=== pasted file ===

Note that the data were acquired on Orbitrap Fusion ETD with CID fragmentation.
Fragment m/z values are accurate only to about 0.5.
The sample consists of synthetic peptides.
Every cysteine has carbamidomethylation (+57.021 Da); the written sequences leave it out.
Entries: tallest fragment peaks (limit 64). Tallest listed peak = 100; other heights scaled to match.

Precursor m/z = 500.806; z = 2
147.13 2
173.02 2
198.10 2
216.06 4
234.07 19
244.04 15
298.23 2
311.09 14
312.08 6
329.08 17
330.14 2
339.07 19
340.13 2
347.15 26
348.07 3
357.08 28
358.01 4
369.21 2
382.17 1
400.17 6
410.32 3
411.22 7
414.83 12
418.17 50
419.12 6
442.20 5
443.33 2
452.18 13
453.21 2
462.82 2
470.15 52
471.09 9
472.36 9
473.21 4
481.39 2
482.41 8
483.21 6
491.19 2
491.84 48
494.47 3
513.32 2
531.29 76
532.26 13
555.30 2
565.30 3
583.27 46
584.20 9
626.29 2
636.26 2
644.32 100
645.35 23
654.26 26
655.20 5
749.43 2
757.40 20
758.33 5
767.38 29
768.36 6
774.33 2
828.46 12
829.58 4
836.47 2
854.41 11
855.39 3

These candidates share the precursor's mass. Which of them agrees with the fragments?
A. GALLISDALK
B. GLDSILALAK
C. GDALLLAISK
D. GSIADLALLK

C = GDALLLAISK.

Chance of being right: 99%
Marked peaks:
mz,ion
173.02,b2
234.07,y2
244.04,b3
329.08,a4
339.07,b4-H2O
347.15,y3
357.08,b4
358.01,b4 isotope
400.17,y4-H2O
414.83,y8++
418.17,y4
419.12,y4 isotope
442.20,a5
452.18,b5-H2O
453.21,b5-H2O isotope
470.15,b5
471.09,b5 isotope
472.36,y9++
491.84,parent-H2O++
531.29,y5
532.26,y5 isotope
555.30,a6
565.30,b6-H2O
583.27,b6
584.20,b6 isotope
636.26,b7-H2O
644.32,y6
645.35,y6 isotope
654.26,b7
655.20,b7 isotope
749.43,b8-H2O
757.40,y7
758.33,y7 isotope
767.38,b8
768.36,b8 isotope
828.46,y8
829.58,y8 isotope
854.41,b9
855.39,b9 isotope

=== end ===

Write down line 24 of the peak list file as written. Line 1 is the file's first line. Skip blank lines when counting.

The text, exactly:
369.21 2